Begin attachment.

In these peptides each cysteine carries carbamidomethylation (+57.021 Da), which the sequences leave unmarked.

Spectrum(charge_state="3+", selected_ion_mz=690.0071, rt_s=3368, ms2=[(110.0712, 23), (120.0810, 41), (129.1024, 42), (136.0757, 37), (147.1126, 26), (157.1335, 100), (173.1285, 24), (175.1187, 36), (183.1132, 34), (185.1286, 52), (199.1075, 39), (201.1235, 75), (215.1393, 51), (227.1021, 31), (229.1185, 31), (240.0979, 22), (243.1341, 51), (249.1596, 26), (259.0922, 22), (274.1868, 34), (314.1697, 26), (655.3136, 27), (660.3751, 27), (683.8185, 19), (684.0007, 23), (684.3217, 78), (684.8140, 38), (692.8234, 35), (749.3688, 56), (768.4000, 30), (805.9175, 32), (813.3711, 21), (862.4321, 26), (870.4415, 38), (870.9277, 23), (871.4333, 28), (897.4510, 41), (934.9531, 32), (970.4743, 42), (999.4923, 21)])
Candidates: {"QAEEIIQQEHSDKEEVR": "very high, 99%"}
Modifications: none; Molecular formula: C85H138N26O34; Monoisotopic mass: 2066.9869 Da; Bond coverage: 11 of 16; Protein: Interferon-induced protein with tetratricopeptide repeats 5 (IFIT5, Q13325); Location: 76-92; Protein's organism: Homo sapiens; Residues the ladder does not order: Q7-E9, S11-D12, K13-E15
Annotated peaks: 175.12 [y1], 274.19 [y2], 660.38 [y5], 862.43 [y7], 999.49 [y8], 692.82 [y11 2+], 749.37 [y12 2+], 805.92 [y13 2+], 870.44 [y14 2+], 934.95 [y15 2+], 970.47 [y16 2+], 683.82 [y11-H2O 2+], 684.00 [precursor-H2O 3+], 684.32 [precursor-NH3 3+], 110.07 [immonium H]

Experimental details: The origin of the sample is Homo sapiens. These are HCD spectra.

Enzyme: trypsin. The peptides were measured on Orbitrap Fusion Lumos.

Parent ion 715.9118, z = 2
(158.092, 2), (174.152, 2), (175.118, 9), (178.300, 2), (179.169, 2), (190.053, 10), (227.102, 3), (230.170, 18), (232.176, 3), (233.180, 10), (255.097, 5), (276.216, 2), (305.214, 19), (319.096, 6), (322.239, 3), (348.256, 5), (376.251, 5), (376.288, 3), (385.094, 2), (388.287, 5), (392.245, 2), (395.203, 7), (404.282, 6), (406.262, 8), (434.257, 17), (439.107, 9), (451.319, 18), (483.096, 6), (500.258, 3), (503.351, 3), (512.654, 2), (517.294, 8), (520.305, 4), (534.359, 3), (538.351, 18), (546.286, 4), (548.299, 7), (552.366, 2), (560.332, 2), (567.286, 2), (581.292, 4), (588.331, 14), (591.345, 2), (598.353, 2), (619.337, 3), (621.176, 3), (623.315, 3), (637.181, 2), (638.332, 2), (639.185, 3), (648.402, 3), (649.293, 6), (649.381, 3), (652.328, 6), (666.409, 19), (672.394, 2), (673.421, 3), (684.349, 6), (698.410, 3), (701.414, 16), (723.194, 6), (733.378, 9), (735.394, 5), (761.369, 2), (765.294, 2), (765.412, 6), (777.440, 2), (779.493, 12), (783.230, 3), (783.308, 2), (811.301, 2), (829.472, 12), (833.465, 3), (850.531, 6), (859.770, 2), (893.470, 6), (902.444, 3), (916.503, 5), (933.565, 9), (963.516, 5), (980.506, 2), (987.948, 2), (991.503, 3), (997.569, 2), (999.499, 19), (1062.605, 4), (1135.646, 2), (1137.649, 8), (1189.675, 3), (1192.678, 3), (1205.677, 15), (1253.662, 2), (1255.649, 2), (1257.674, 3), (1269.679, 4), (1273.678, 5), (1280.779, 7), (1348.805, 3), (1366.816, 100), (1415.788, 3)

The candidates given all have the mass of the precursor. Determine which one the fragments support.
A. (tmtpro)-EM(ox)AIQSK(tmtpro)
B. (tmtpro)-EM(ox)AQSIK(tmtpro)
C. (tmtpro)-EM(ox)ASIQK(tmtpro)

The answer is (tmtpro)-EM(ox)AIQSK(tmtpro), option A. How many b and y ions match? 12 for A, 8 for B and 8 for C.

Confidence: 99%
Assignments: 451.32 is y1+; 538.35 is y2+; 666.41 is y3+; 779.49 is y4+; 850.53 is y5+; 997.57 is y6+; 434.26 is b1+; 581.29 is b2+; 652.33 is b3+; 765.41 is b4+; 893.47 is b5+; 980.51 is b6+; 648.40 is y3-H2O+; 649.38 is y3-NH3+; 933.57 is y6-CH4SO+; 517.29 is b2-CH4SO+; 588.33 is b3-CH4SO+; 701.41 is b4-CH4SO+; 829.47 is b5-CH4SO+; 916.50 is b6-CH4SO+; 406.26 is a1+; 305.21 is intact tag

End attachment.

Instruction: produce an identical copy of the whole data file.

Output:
In these peptides each cysteine carries carbamidomethylation (+57.021 Da), which the sequences leave unmarked.

Spectrum(charge_state="3+", selected_ion_mz=690.0071, rt_s=3368, ms2=[(110.0712, 23), (120.0810, 41), (129.1024, 42), (136.0757, 37), (147.1126, 26), (157.1335, 100), (173.1285, 24), (175.1187, 36), (183.1132, 34), (185.1286, 52), (199.1075, 39), (201.1235, 75), (215.1393, 51), (227.1021, 31), (229.1185, 31), (240.0979, 22), (243.1341, 51), (249.1596, 26), (259.0922, 22), (274.1868, 34), (314.1697, 26), (655.3136, 27), (660.3751, 27), (683.8185, 19), (684.0007, 23), (684.3217, 78), (684.8140, 38), (692.8234, 35), (749.3688, 56), (768.4000, 30), (805.9175, 32), (813.3711, 21), (862.4321, 26), (870.4415, 38), (870.9277, 23), (871.4333, 28), (897.4510, 41), (934.9531, 32), (970.4743, 42), (999.4923, 21)])
Candidates: {"QAEEIIQQEHSDKEEVR": "very high, 99%"}
Modifications: none; Molecular formula: C85H138N26O34; Monoisotopic mass: 2066.9869 Da; Bond coverage: 11 of 16; Protein: Interferon-induced protein with tetratricopeptide repeats 5 (IFIT5, Q13325); Location: 76-92; Protein's organism: Homo sapiens; Residues the ladder does not order: Q7-E9, S11-D12, K13-E15
Annotated peaks: 175.12 [y1], 274.19 [y2], 660.38 [y5], 862.43 [y7], 999.49 [y8], 692.82 [y11 2+], 749.37 [y12 2+], 805.92 [y13 2+], 870.44 [y14 2+], 934.95 [y15 2+], 970.47 [y16 2+], 683.82 [y11-H2O 2+], 684.00 [precursor-H2O 3+], 684.32 [precursor-NH3 3+], 110.07 [immonium H]

Experimental details: The origin of the sample is Homo sapiens. These are HCD spectra.

Enzyme: trypsin. The peptides were measured on Orbitrap Fusion Lumos.

Parent ion 715.9118, z = 2
(158.092, 2), (174.152, 2), (175.118, 9), (178.300, 2), (179.169, 2), (190.053, 10), (227.102, 3), (230.170, 18), (232.176, 3), (233.180, 10), (255.097, 5), (276.216, 2), (305.214, 19), (319.096, 6), (322.239, 3), (348.256, 5), (376.251, 5), (376.288, 3), (385.094, 2), (388.287, 5), (392.245, 2), (395.203, 7), (404.282, 6), (406.262, 8), (434.257, 17), (439.107, 9), (451.319, 18), (483.096, 6), (500.258, 3), (503.351, 3), (512.654, 2), (517.294, 8), (520.305, 4), (534.359, 3), (538.351, 18), (546.286, 4), (548.299, 7), (552.366, 2), (560.332, 2), (567.286, 2), (581.292, 4), (588.331, 14), (591.345, 2), (598.353, 2), (619.337, 3), (621.176, 3), (623.315, 3), (637.181, 2), (638.332, 2), (639.185, 3), (648.402, 3), (649.293, 6), (649.381, 3), (652.328, 6), (666.409, 19), (672.394, 2), (673.421, 3), (684.349, 6), (698.410, 3), (701.414, 16), (723.194, 6), (733.378, 9), (735.394, 5), (761.369, 2), (765.294, 2), (765.412, 6), (777.440, 2), (779.493, 12), (783.230, 3), (783.308, 2), (811.301, 2), (829.472, 12), (833.465, 3), (850.531, 6), (859.770, 2), (893.470, 6), (902.444, 3), (916.503, 5), (933.565, 9), (963.516, 5), (980.506, 2), (987.948, 2), (991.503, 3), (997.569, 2), (999.499, 19), (1062.605, 4), (1135.646, 2), (1137.649, 8), (1189.675, 3), (1192.678, 3), (1205.677, 15), (1253.662, 2), (1255.649, 2), (1257.674, 3), (1269.679, 4), (1273.678, 5), (1280.779, 7), (1348.805, 3), (1366.816, 100), (1415.788, 3)

The candidates given all have the mass of the precursor. Determine which one the fragments support.
A. (tmtpro)-EM(ox)AIQSK(tmtpro)
B. (tmtpro)-EM(ox)AQSIK(tmtpro)
C. (tmtpro)-EM(ox)ASIQK(tmtpro)

The answer is (tmtpro)-EM(ox)AIQSK(tmtpro), option A. How many b and y ions match? 12 for A, 8 for B and 8 for C.

Confidence: 99%
Assignments: 451.32 is y1+; 538.35 is y2+; 666.41 is y3+; 779.49 is y4+; 850.53 is y5+; 997.57 is y6+; 434.26 is b1+; 581.29 is b2+; 652.33 is b3+; 765.41 is b4+; 893.47 is b5+; 980.51 is b6+; 648.40 is y3-H2O+; 649.38 is y3-NH3+; 933.57 is y6-CH4SO+; 517.29 is b2-CH4SO+; 588.33 is b3-CH4SO+; 701.41 is b4-CH4SO+; 829.47 is b5-CH4SO+; 916.50 is b6-CH4SO+; 406.26 is a1+; 305.21 is intact tag